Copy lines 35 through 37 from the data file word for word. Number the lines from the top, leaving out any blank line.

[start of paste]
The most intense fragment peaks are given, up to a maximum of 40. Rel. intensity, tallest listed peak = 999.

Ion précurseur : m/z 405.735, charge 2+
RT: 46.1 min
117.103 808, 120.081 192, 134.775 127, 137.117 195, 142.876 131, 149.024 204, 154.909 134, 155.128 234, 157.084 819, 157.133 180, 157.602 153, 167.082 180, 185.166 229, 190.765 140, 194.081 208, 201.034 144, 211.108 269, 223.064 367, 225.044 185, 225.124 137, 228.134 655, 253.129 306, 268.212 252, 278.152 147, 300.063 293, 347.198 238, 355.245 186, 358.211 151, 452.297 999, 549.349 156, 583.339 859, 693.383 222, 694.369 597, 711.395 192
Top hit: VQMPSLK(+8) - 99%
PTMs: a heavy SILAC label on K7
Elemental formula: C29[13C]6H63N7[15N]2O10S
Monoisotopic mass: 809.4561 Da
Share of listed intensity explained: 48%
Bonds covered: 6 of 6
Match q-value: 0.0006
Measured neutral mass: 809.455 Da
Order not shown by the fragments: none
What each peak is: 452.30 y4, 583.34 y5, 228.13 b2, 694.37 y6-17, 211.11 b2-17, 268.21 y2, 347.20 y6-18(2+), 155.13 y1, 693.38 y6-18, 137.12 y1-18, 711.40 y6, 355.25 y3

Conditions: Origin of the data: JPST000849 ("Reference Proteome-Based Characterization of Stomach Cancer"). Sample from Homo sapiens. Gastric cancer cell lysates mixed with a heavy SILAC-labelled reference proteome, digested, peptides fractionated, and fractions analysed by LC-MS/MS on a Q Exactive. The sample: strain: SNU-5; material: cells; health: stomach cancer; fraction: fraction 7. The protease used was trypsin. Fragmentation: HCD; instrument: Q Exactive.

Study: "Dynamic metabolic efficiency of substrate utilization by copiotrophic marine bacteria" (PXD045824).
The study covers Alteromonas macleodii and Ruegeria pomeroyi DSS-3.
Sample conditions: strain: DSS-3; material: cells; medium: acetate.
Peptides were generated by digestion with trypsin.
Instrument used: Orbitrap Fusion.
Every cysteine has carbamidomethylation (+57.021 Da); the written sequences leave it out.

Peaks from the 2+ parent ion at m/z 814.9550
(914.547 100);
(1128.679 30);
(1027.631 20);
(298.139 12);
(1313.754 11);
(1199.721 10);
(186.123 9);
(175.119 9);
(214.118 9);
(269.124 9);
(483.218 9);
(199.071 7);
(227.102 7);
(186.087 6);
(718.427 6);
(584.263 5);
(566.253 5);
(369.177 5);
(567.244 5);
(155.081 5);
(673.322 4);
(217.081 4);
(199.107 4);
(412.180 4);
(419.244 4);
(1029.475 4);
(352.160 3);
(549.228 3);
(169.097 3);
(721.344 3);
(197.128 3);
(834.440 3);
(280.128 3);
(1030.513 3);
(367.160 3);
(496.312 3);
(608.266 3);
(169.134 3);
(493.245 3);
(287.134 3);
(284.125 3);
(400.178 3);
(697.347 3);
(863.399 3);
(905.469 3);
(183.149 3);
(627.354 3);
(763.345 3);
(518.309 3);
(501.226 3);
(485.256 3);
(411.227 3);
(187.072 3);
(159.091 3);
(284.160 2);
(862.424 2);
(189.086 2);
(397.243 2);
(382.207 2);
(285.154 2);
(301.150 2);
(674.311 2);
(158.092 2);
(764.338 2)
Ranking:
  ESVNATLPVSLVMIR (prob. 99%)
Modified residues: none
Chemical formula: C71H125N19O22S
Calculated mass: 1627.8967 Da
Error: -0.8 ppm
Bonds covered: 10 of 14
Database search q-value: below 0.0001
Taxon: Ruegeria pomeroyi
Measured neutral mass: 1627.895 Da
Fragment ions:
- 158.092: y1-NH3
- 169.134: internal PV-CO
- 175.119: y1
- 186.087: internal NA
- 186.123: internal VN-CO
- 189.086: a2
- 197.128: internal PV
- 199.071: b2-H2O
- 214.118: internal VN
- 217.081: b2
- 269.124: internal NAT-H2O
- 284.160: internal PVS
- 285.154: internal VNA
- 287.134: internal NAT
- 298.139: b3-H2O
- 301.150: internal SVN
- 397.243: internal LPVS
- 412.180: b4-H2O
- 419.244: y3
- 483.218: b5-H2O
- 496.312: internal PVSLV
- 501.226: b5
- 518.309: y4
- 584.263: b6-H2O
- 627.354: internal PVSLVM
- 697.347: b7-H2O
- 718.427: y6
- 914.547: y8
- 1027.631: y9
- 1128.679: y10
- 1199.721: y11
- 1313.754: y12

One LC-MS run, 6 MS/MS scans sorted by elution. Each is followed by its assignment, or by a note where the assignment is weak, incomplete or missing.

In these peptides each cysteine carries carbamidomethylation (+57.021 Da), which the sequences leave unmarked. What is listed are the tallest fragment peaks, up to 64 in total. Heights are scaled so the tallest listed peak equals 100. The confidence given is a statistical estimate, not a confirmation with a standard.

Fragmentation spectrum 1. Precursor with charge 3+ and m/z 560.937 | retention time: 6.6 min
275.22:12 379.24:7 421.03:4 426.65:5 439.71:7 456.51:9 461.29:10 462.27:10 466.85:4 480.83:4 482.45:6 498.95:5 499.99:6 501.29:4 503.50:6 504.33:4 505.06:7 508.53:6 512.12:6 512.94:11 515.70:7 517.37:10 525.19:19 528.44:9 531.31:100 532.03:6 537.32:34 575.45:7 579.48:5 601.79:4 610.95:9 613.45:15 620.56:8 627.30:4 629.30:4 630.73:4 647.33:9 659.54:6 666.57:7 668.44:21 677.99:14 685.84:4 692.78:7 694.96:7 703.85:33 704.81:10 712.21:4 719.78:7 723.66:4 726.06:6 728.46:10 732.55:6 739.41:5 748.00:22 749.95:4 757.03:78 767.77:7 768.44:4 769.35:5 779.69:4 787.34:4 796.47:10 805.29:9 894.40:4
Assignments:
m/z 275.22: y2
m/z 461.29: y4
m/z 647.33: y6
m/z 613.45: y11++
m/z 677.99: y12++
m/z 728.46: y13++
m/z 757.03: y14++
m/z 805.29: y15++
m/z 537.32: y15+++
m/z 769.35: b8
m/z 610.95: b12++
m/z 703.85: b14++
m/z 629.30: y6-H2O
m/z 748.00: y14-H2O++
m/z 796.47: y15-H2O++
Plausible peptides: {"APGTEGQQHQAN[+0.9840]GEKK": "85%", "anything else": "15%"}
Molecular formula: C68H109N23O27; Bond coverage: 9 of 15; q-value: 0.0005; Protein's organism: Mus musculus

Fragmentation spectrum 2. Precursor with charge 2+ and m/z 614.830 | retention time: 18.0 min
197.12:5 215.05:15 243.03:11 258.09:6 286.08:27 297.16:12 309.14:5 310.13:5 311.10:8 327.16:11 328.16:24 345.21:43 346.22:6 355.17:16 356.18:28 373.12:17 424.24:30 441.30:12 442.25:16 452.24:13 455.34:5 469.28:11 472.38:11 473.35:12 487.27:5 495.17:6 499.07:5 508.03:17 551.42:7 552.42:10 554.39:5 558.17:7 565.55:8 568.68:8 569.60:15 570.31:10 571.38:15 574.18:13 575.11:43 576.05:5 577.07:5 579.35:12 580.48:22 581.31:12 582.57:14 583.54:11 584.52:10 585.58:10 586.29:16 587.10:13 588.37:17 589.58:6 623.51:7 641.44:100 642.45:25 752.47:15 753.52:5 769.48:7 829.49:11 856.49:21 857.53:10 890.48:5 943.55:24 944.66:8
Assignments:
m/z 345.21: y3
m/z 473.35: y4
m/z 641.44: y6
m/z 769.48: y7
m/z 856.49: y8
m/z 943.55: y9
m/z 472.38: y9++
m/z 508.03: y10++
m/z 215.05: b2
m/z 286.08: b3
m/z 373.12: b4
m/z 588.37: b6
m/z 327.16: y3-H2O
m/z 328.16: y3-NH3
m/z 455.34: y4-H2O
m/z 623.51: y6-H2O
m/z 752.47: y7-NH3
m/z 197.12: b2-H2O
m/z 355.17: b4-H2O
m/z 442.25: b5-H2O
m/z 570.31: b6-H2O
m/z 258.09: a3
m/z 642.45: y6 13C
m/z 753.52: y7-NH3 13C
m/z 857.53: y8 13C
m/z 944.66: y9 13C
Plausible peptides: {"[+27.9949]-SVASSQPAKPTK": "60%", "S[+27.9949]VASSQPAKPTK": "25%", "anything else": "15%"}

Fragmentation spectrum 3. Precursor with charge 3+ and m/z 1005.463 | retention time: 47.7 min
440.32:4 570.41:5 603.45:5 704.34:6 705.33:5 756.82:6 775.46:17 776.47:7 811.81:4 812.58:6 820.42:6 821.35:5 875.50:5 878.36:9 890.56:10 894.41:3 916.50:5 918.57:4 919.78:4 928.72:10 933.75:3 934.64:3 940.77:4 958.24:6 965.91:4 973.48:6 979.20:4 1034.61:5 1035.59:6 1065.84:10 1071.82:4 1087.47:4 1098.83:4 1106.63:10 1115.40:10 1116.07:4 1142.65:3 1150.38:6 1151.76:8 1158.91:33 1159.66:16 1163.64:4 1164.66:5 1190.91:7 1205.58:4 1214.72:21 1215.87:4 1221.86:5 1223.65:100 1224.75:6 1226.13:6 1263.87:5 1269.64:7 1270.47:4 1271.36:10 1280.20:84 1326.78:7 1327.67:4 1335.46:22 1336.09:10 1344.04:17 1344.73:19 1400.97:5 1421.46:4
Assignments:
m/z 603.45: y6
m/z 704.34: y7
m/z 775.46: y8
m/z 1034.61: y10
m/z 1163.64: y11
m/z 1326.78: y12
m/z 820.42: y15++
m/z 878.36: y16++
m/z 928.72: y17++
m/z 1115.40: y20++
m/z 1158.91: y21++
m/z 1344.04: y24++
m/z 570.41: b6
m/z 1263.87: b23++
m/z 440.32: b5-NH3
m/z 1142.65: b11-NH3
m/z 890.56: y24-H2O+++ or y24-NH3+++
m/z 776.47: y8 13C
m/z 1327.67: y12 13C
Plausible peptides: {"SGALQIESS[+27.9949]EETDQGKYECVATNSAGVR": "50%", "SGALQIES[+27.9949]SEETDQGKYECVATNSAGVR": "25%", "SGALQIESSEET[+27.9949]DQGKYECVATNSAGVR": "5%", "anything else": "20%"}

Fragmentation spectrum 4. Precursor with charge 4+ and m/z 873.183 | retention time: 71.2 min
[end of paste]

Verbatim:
(227.102 7);
(186.087 6);
(718.427 6);